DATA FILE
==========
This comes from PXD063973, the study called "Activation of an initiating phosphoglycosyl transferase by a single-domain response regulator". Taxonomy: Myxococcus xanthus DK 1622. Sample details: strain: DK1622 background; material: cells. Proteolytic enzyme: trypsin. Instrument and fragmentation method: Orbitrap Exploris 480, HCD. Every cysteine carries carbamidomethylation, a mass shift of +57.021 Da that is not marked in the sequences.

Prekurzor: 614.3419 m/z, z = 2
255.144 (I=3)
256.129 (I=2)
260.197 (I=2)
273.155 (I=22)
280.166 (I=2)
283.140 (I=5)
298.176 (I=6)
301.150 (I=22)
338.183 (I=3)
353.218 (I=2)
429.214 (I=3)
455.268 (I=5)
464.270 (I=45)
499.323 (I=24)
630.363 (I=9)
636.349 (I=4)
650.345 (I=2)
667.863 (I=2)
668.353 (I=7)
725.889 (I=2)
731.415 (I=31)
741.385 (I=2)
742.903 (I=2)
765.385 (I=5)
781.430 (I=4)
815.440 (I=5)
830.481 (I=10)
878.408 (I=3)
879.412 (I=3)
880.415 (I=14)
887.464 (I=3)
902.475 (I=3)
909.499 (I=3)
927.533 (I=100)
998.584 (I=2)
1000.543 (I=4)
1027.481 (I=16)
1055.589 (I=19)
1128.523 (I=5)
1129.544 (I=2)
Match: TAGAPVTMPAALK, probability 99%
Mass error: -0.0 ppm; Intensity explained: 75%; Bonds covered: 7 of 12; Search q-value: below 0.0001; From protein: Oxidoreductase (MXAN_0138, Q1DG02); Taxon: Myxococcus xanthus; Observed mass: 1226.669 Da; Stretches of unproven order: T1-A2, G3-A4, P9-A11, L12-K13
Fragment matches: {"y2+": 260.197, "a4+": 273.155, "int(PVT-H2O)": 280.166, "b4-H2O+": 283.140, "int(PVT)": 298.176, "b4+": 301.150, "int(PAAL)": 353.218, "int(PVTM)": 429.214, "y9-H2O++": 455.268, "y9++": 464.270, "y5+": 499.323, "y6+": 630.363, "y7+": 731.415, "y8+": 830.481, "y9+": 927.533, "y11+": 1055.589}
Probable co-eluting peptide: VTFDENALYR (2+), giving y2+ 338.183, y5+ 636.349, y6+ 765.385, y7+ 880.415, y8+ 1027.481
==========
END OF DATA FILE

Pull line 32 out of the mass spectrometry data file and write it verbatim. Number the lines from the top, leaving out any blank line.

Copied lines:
880.415 (I=14)